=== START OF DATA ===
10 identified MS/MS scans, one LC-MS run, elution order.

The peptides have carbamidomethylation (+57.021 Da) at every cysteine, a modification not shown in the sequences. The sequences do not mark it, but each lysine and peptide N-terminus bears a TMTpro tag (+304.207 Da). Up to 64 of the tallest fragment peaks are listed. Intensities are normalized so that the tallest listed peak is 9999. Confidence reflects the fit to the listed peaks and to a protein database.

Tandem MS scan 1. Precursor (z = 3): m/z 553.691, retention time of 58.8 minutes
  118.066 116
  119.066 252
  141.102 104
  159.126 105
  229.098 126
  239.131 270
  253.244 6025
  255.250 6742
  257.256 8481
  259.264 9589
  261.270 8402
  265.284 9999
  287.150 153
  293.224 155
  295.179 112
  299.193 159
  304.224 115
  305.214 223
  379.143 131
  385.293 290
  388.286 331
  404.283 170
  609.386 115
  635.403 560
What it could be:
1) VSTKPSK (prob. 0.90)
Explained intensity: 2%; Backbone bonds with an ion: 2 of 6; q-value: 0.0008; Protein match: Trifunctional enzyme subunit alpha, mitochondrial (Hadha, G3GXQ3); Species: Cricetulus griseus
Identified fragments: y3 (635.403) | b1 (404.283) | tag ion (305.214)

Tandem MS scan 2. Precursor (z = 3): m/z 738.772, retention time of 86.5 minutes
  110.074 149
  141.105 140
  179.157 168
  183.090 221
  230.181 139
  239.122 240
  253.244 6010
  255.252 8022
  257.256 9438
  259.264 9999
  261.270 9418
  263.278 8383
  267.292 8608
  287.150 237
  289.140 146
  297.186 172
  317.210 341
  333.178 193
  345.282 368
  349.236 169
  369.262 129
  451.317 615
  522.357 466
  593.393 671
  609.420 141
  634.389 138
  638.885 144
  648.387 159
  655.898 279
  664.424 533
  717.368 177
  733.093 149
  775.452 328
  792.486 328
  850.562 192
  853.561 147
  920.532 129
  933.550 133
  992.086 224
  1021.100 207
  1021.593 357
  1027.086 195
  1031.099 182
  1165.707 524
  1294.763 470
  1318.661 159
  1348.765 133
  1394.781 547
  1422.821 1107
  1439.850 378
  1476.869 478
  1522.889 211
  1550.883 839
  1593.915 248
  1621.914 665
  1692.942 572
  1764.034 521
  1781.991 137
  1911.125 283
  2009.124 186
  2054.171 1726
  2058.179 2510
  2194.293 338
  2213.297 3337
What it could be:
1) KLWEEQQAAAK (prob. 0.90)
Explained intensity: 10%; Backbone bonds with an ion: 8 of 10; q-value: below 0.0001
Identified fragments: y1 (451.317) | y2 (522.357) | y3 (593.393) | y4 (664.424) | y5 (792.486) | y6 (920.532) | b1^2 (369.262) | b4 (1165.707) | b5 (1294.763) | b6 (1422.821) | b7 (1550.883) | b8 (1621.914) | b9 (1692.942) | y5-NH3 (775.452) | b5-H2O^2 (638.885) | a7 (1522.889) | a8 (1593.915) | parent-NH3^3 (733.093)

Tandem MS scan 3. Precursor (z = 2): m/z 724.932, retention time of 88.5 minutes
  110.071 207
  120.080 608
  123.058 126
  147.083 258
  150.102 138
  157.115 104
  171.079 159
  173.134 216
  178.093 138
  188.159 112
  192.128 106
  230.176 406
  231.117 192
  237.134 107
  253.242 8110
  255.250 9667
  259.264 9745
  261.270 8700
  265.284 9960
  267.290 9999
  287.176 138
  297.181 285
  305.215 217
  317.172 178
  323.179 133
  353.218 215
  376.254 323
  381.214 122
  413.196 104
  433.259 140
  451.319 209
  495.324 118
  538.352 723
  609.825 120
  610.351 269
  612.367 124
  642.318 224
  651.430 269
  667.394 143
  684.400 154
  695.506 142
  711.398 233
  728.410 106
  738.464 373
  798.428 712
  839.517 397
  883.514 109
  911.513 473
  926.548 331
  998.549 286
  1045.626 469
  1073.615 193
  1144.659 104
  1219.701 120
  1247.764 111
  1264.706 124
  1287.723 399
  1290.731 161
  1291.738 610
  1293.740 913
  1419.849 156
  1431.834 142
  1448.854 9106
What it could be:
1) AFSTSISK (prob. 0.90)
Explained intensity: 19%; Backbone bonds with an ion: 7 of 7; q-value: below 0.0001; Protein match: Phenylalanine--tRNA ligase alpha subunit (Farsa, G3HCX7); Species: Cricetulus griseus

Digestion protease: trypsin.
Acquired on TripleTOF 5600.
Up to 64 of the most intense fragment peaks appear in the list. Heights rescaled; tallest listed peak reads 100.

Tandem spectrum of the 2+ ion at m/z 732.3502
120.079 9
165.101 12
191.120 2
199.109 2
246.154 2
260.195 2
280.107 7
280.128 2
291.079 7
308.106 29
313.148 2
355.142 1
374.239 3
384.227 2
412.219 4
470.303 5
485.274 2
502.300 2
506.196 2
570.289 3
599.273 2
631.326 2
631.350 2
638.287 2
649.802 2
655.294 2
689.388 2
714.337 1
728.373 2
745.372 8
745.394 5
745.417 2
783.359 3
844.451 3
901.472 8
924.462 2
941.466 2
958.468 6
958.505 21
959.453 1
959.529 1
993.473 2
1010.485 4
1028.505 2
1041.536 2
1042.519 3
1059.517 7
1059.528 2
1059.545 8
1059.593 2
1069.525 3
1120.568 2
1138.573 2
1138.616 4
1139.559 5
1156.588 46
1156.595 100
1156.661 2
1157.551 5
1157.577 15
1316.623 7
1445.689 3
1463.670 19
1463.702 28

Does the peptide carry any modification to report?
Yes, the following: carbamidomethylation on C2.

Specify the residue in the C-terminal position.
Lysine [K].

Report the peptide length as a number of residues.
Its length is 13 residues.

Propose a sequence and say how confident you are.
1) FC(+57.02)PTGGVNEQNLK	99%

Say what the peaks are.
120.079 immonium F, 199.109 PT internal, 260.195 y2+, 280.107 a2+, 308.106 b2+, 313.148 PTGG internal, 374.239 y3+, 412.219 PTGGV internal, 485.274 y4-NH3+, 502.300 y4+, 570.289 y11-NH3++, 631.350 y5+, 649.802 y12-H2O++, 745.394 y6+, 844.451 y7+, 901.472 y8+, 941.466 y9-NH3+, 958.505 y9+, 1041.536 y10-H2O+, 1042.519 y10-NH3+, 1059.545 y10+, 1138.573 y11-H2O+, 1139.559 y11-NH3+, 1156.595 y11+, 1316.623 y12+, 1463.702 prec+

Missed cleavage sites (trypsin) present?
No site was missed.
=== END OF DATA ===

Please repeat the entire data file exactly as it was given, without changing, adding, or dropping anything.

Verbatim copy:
10 identified MS/MS scans, one LC-MS run, elution order.

The peptides have carbamidomethylation (+57.021 Da) at every cysteine, a modification not shown in the sequences. The sequences do not mark it, but each lysine and peptide N-terminus bears a TMTpro tag (+304.207 Da). Up to 64 of the tallest fragment peaks are listed. Intensities are normalized so that the tallest listed peak is 9999. Confidence reflects the fit to the listed peaks and to a protein database.

Tandem MS scan 1. Precursor (z = 3): m/z 553.691, retention time of 58.8 minutes
  118.066 116
  119.066 252
  141.102 104
  159.126 105
  229.098 126
  239.131 270
  253.244 6025
  255.250 6742
  257.256 8481
  259.264 9589
  261.270 8402
  265.284 9999
  287.150 153
  293.224 155
  295.179 112
  299.193 159
  304.224 115
  305.214 223
  379.143 131
  385.293 290
  388.286 331
  404.283 170
  609.386 115
  635.403 560
What it could be:
1) VSTKPSK (prob. 0.90)
Explained intensity: 2%; Backbone bonds with an ion: 2 of 6; q-value: 0.0008; Protein match: Trifunctional enzyme subunit alpha, mitochondrial (Hadha, G3GXQ3); Species: Cricetulus griseus
Identified fragments: y3 (635.403) | b1 (404.283) | tag ion (305.214)

Tandem MS scan 2. Precursor (z = 3): m/z 738.772, retention time of 86.5 minutes
  110.074 149
  141.105 140
  179.157 168
  183.090 221
  230.181 139
  239.122 240
  253.244 6010
  255.252 8022
  257.256 9438
  259.264 9999
  261.270 9418
  263.278 8383
  267.292 8608
  287.150 237
  289.140 146
  297.186 172
  317.210 341
  333.178 193
  345.282 368
  349.236 169
  369.262 129
  451.317 615
  522.357 466
  593.393 671
  609.420 141
  634.389 138
  638.885 144
  648.387 159
  655.898 279
  664.424 533
  717.368 177
  733.093 149
  775.452 328
  792.486 328
  850.562 192
  853.561 147
  920.532 129
  933.550 133
  992.086 224
  1021.100 207
  1021.593 357
  1027.086 195
  1031.099 182
  1165.707 524
  1294.763 470
  1318.661 159
  1348.765 133
  1394.781 547
  1422.821 1107
  1439.850 378
  1476.869 478
  1522.889 211
  1550.883 839
  1593.915 248
  1621.914 665
  1692.942 572
  1764.034 521
  1781.991 137
  1911.125 283
  2009.124 186
  2054.171 1726
  2058.179 2510
  2194.293 338
  2213.297 3337
What it could be:
1) KLWEEQQAAAK (prob. 0.90)
Explained intensity: 10%; Backbone bonds with an ion: 8 of 10; q-value: below 0.0001
Identified fragments: y1 (451.317) | y2 (522.357) | y3 (593.393) | y4 (664.424) | y5 (792.486) | y6 (920.532) | b1^2 (369.262) | b4 (1165.707) | b5 (1294.763) | b6 (1422.821) | b7 (1550.883) | b8 (1621.914) | b9 (1692.942) | y5-NH3 (775.452) | b5-H2O^2 (638.885) | a7 (1522.889) | a8 (1593.915) | parent-NH3^3 (733.093)

Tandem MS scan 3. Precursor (z = 2): m/z 724.932, retention time of 88.5 minutes
  110.071 207
  120.080 608
  123.058 126
  147.083 258
  150.102 138
  157.115 104
  171.079 159
  173.134 216
  178.093 138
  188.159 112
  192.128 106
  230.176 406
  231.117 192
  237.134 107
  253.242 8110
  255.250 9667
  259.264 9745
  261.270 8700
  265.284 9960
  267.290 9999
  287.176 138
  297.181 285
  305.215 217
  317.172 178
  323.179 133
  353.218 215
  376.254 323
  381.214 122
  413.196 104
  433.259 140
  451.319 209
  495.324 118
  538.352 723
  609.825 120
  610.351 269
  612.367 124
  642.318 224
  651.430 269
  667.394 143
  684.400 154
  695.506 142
  711.398 233
  728.410 106
  738.464 373
  798.428 712
  839.517 397
  883.514 109
  911.513 473
  926.548 331
  998.549 286
  1045.626 469
  1073.615 193
  1144.659 104
  1219.701 120
  1247.764 111
  1264.706 124
  1287.723 399
  1290.731 161
  1291.738 610
  1293.740 913
  1419.849 156
  1431.834 142
  1448.854 9106
What it could be:
1) AFSTSISK (prob. 0.90)
Explained intensity: 19%; Backbone bonds with an ion: 7 of 7; q-value: below 0.0001; Protein match: Phenylalanine--tRNA ligase alpha subunit (Farsa, G3HCX7); Species: Cricetulus griseus

Digestion protease: trypsin.
Acquired on TripleTOF 5600.
Up to 64 of the most intense fragment peaks appear in the list. Heights rescaled; tallest listed peak reads 100.

Tandem spectrum of the 2+ ion at m/z 732.3502
120.079 9
165.101 12
191.120 2
199.109 2
246.154 2
260.195 2
280.107 7
280.128 2
291.079 7
308.106 29
313.148 2
355.142 1
374.239 3
384.227 2
412.219 4
470.303 5
485.274 2
502.300 2
506.196 2
570.289 3
599.273 2
631.326 2
631.350 2
638.287 2
649.802 2
655.294 2
689.388 2
714.337 1
728.373 2
745.372 8
745.394 5
745.417 2
783.359 3
844.451 3
901.472 8
924.462 2
941.466 2
958.468 6
958.505 21
959.453 1
959.529 1
993.473 2
1010.485 4
1028.505 2
1041.536 2
1042.519 3
1059.517 7
1059.528 2
1059.545 8
1059.593 2
1069.525 3
1120.568 2
1138.573 2
1138.616 4
1139.559 5
1156.588 46
1156.595 100
1156.661 2
1157.551 5
1157.577 15
1316.623 7
1445.689 3
1463.670 19
1463.702 28

Does the peptide carry any modification to report?
Yes, the following: carbamidomethylation on C2.

Specify the residue in the C-terminal position.
Lysine [K].

Report the peptide length as a number of residues.
Its length is 13 residues.

Propose a sequence and say how confident you are.
1) FC(+57.02)PTGGVNEQNLK	99%

Say what the peaks are.
120.079 immonium F, 199.109 PT internal, 260.195 y2+, 280.107 a2+, 308.106 b2+, 313.148 PTGG internal, 374.239 y3+, 412.219 PTGGV internal, 485.274 y4-NH3+, 502.300 y4+, 570.289 y11-NH3++, 631.350 y5+, 649.802 y12-H2O++, 745.394 y6+, 844.451 y7+, 901.472 y8+, 941.466 y9-NH3+, 958.505 y9+, 1041.536 y10-H2O+, 1042.519 y10-NH3+, 1059.545 y10+, 1138.573 y11-H2O+, 1139.559 y11-NH3+, 1156.595 y11+, 1316.623 y12+, 1463.702 prec+

Missed cleavage sites (trypsin) present?
No site was missed.